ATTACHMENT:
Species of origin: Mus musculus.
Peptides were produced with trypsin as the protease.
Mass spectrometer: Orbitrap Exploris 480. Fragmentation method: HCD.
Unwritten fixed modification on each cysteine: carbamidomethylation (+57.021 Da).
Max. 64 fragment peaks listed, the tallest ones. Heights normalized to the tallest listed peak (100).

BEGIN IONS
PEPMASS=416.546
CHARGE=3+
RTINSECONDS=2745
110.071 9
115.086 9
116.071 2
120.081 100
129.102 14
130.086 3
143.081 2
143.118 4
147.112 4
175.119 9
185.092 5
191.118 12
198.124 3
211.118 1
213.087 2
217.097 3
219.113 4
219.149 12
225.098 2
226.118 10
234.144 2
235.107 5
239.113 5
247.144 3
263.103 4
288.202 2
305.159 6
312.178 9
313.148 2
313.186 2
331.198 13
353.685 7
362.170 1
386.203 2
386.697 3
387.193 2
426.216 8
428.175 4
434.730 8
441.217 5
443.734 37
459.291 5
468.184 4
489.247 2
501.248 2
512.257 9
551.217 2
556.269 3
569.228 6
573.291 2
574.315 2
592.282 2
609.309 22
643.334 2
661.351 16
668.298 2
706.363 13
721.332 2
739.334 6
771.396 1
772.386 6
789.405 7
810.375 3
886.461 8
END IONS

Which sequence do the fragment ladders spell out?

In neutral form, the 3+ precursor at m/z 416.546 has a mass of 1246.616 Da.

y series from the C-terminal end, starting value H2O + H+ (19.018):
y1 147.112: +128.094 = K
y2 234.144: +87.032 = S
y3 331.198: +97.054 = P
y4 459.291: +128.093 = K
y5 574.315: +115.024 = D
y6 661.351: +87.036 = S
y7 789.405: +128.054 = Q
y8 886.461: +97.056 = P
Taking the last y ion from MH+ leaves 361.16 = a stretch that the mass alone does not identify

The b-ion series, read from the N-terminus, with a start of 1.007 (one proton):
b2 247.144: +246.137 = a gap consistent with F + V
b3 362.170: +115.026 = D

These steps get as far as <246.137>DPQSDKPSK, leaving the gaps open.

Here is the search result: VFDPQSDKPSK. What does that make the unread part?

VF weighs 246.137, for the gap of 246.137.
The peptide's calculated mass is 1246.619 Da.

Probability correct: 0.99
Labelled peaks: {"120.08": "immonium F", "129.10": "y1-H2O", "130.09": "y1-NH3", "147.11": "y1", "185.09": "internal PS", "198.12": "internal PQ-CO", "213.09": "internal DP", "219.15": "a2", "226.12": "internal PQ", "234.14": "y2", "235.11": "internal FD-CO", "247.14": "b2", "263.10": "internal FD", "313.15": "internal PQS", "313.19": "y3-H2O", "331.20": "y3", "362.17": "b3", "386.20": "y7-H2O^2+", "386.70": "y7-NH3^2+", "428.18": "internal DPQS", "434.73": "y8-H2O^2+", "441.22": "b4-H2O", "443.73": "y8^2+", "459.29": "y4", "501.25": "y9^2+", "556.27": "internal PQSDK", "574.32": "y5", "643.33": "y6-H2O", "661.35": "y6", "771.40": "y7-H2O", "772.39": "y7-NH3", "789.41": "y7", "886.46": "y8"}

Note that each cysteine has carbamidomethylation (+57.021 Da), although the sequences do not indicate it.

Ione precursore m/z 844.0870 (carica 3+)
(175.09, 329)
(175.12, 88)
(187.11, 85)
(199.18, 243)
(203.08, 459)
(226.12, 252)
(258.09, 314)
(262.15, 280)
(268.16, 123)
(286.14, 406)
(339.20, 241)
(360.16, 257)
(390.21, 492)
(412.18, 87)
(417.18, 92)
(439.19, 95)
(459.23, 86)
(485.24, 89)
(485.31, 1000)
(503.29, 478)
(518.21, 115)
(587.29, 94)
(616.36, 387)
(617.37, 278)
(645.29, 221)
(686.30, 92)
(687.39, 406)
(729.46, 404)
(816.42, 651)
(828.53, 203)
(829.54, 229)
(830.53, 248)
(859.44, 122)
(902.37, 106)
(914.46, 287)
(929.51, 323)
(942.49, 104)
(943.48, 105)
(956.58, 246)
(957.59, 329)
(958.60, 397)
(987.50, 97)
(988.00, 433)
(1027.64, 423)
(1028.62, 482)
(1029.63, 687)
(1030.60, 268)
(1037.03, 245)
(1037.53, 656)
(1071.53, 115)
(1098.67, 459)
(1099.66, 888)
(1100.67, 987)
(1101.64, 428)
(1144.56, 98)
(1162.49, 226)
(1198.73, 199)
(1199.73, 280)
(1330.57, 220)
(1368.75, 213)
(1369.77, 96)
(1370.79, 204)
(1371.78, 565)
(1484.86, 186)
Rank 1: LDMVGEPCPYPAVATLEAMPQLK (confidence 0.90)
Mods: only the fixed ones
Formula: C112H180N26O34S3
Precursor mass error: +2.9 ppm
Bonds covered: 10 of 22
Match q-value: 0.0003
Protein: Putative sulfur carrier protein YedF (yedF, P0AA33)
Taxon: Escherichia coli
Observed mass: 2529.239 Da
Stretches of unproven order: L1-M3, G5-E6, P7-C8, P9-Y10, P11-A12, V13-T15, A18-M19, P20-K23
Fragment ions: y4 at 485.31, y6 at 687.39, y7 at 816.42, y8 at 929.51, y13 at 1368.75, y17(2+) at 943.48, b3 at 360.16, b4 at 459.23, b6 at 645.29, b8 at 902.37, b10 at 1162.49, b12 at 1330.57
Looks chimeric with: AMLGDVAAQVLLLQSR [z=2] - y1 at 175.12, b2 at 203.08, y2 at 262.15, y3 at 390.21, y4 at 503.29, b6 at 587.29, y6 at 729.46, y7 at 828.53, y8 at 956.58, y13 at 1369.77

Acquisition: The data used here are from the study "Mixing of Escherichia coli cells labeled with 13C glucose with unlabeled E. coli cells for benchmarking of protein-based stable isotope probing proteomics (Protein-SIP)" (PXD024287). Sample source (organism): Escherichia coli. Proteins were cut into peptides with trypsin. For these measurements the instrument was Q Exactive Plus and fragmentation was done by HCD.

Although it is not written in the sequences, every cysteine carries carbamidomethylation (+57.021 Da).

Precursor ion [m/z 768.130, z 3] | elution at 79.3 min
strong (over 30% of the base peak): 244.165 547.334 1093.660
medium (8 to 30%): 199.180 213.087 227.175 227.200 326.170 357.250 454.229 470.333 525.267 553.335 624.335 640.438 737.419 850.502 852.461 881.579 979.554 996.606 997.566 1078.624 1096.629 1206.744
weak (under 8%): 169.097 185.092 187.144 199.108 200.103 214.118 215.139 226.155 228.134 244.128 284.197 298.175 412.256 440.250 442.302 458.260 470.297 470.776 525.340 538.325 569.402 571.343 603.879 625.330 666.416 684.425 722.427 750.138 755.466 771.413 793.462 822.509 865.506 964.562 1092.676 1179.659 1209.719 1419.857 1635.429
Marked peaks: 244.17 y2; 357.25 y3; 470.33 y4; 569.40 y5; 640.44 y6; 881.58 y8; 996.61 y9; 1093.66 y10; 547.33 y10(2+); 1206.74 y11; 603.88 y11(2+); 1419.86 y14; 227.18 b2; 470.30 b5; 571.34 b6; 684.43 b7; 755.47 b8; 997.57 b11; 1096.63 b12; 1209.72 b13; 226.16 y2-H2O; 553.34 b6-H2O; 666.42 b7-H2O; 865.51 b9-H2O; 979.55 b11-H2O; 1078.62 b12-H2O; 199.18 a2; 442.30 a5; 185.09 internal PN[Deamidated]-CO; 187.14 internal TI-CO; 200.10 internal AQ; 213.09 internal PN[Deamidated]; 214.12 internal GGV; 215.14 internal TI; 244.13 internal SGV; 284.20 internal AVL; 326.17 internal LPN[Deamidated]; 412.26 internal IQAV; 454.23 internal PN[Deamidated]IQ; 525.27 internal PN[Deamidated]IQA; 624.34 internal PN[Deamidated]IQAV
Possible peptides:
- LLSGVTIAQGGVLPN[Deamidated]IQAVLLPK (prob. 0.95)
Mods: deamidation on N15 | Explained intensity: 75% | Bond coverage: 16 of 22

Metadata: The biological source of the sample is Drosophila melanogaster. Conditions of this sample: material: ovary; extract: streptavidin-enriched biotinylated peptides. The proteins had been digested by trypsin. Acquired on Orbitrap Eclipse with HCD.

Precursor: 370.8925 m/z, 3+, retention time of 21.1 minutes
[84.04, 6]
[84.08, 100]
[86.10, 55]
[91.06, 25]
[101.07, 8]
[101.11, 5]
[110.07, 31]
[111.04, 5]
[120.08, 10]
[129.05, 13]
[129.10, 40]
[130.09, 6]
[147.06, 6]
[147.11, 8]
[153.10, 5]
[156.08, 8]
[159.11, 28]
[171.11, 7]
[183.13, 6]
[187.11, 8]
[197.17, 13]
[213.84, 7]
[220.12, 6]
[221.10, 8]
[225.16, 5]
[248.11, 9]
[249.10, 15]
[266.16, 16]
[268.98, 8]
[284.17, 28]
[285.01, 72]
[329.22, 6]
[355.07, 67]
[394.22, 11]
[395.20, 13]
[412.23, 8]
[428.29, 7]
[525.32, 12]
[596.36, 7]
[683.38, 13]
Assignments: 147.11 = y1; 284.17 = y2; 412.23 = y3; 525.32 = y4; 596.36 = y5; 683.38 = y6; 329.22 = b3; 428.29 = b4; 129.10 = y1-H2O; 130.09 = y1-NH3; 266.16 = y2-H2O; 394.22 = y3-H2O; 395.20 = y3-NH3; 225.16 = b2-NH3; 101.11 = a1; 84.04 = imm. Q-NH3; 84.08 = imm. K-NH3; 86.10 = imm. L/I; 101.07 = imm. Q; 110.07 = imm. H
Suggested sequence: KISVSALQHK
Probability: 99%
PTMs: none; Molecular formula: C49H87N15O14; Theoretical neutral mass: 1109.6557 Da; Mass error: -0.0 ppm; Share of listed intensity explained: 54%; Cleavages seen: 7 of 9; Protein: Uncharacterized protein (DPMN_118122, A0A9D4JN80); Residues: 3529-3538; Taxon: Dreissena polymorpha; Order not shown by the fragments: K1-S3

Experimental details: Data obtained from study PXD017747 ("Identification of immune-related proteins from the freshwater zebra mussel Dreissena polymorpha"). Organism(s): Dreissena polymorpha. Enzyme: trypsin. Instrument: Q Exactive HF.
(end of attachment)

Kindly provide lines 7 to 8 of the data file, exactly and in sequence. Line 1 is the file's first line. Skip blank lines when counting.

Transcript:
PEPMASS=416.546
CHARGE=3+